On Apr 25 00:57, "Chris McDonough" <[EMAIL PROTECTED]> wrote:
> Subject: Re: [Zope-dev] Running methods on Zope startup.
> Something like this is slated for Zope 2.6.  If possible (and that's a big
> if at the moment, with the work we've got lined up), it is my intention to
> create a service which does the following:
> ...

> The two things that I think are different about this than what you specified
> is that in my conception, the startup folder is not a persistent Zope
> object, and you would need to place files in a directory on disk to hook the
> startup process.  It also solves the problem of needing to have a handle to

The important thing as far as I can see is that the hook is at least
there in such a way that the application context is available. As long
as one has that, it would then be very easy to add in a method which went
looking for the "Startup" folder in the database and went from there.

> I think your idea of registering a callback to ensure that startup is
> complete before performing any actions is very sound.  I think a callback
> can be registered almost anywhere, but a plausible place to create the
> registration method might be in lib/python/OFS/Application.py.  Then the
> callback should probably be called by lib/python/Zope/__init__.py (somewhere
> after "OFS.Application.initialize(c)", after which point all Products should
> be initialized).

Yes, worked out where it could be done, for now I was trying to work out
how it might be done without modifying the Zope code.

> This is a little brittle, though.  A better way to do this would be to
> create a generic Zope scheduling module.  This is where hooking the asyncore
> mainloop would be very appropriate.  Unfortunately, the implementation is a
> bit more complex because you'd probably need to make sure the scheduler
> didn't hold up the mainloop, and that means kicking off one or more threads
> to do the work instead of using the main thread just at startup.  However,
> it would be much more generally useful and forward-thinking to implement it
> this way, even if it was a stub that didn't actually do anything but startup
> stuff at first.

As long as one has the startup hook, a scheduler can then be a Zope product.
Steps would then be for someone to install "Startup" product and if need be
manually register callback in internal Zope startup directory to execute
"Startup" folder in known location. Someone installing the "Scheduler"
product would then register instance of it with "Startup", or it could even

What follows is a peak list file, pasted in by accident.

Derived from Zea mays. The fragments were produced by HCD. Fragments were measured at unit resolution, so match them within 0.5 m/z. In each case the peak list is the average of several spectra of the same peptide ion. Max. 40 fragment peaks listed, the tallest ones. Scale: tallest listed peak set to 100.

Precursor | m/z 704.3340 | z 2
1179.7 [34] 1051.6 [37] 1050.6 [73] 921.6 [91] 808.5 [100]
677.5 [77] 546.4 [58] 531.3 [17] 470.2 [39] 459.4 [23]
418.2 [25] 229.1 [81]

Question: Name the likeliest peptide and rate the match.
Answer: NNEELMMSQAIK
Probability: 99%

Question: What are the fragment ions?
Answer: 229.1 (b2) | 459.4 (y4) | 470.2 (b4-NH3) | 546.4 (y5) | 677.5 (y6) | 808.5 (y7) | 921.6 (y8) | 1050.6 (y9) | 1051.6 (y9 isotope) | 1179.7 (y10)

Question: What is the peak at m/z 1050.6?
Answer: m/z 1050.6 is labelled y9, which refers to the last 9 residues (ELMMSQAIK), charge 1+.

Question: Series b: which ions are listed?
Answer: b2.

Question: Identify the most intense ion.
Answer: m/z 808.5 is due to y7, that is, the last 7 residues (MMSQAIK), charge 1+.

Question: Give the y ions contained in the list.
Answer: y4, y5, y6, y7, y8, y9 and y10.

be automatic in some way by using registration ability of ZCatalog.

In respect of a separate thread, I agree. I actually already have a full
scheduler/dispatcher written I can hook in. It actually has its own select
loop and thus must be run in a separate thread. It even has mechanism to
be woken up from select if new job was scheduled to be running but dispatcher
was otherwise blocking. The only issue with this separate dispatcher is
that the core is actually written in C++ and isn't pure Python but relying
on Python wrappers that already exist.

> If I were to do this, I would:
>   - Implement a stub scheduler module that was really dumb and only
>     knew how to do "run once, now" jobs (no run-many jobs, no run-then
>     jobs).  Do this so as to not go insane trying to reinvent cron and at
>     at the moment. ;-)

I already have the cron code in the dispatcher system I have. :-)

>   - Implement a non-Product "Startup" module that did what I explain above,
>     but registered a callback with the scheduler instead of with
>     the method called by Zope/__init__.
>   - Change medusa's asyncore so that the "poll" (and poll2, and poll3)
>     function kept track of when the scheduler had last been run.

How is that important if it is run in a separate thread?

>   - In asyncore, when either the select call times out or the last time the
>     schduler was run was over "X" seconds in the past, call in to
>     the scheduler, telling it to wake up, modifying the "last run" time.

Hmmm, still not sure why, but then the dispatcher code I have probably
has a much more developed job model than asyncore does. Not only does it
support i/o activity, timeouts, alarms, cron alarms, it also has three
different types of jobs, ie., priority, standard and idle. Add to that that
it has a separate thread, not sure why they would need to communicate.

>   - The (dumb) scheduler would wake up and notice that it had a job and
>     would kick off a thread which would call back in to the startup code.
>     Then it would remove the job from its queue and go on with its life,
>     which would be absolutely desolate until the next time Zope started up.
> This architecture would facilitate innovations (like a *real* scheduling
> facility ;-) in the future.

Which is what I am interested in now. Right now though, I am more interested
in what is using the dispatcher in parallel to Zope as opposed to scheduling
persistent methods in Zope. Rather get something working first before I go
into it further. ;-)

Anyway, you have given me some ideas. Knowing that this is sort of planned
at least might at least get me motivated to hack in the Zope code a bit to
get something working and try out a few ideas.

Graham Dumpleton ([EMAIL PROTECTED])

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